As terrifying as it can be to consider changing a brand name, looking backwards at the original names of successful brands illustrates the incredible value of making a well-timed change. Which names do you like better?
“I back rubbed it.” Doesn’t sound right, does it? Fortunately, the founders of this tech company were able to settle on a much more powerful brand name when they switched the name of the Internet search tool from Back Rub (it “rubbed” the back links on websites, see) to Google, based on the mathematical term, Googol. By the way, don’t forget that Google has a parent company named Alphabet, a brand that will likely become better known in the future as its enterprises grow.
Sounds like an X-Men character. Like FedEx, this brand was essentially re-named by its customers. In 1913, the Electro-Alkaline Company developed a solution of chlorine and sodium hydroxide, which is also known as bleach. Their customers began referring to it as “Clorox,” which was officially adopted as the company brand name in 1922.
Shorter is sweeter. Back in 1972, a fledgling company by the name of Blue Ribbon Sports decided to rebrand. They chose the name of the relatively unknown Greek goddess of victory. People were even unsure how to pronounce it. Was it Nike as in “bike?” The rest is history, but it’s hard to imagine “Blue Ribbon Sports: Just do it.”
Very descriptive and totally boring. It can be helpful to have a brand name that gives some sense of what the product is. But when that name is really nothing more than a description, there is nothing to own. (And it may be impossible to trademark.) The owners of the brand Unadulterated Food Products were faced with this conundrum and fortunately made a wise choice when they used a copy line from one of their products to come up with a better brand name. The drink was a carbonated apple juice with a “snappy apple taste.” Figure it out? Snapple, of course.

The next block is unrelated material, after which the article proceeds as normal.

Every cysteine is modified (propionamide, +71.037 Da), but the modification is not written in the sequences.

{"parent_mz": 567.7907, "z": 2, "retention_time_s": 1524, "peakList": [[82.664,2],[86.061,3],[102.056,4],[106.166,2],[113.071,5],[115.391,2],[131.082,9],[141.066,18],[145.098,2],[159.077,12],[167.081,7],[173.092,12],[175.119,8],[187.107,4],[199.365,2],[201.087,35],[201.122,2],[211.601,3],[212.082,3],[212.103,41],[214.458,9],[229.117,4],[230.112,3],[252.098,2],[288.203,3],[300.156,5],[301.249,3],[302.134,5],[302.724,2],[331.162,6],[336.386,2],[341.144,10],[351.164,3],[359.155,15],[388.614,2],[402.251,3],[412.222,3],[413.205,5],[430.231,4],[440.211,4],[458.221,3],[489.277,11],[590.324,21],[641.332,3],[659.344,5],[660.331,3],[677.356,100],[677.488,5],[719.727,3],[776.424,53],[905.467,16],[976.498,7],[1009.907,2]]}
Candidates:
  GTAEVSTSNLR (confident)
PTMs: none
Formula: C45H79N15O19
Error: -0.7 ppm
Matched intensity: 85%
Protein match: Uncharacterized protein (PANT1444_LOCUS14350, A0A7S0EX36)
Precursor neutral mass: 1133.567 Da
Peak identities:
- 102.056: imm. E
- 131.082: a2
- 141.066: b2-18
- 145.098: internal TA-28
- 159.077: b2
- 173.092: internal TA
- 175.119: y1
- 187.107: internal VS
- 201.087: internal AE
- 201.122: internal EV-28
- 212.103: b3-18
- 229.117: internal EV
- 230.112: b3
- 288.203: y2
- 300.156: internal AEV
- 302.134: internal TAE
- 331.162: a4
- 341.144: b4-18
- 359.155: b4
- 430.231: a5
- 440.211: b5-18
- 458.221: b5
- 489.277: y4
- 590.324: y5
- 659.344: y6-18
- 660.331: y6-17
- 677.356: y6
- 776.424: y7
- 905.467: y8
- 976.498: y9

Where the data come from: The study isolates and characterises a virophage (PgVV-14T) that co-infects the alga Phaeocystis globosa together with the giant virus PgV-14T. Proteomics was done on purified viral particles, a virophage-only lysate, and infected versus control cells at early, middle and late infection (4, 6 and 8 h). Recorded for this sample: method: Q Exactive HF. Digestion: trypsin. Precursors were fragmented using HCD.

The hills are alive with the sound of good deals. Originally a retail store named The Sound of Music, a freak storm destroyed the building, and the owners held a sidewalk sale for the merchandise that survived. Promoting it is as the “Best Buys” ever, they sold more products in that sale than they ever had before and decided to change the name of the brand to Best Buy.
There are more: PayPal was originally x.com. (Shortest possible URL, generic name.) Amazon was Relentless.com (Too aggressive sounding.) And Subway was known as Pete’s Super Submarines. It seems safe to say that these brands made the right choice in moving on from brand names that were weak, flawed, or not working as well as they could have.
Changing the name of your brand can seem as challenging as renaming one of your children. Any new suggestions seem foreign and unfamiliar. And not every rebrand is going to be successful. (Back Rub “New Coke” and see what comes up.) But many times, as these examples prove, rebranding can be the start of what becomes a much bigger brand in the long run.
Featured image courtesy of Mundo Das Marcas.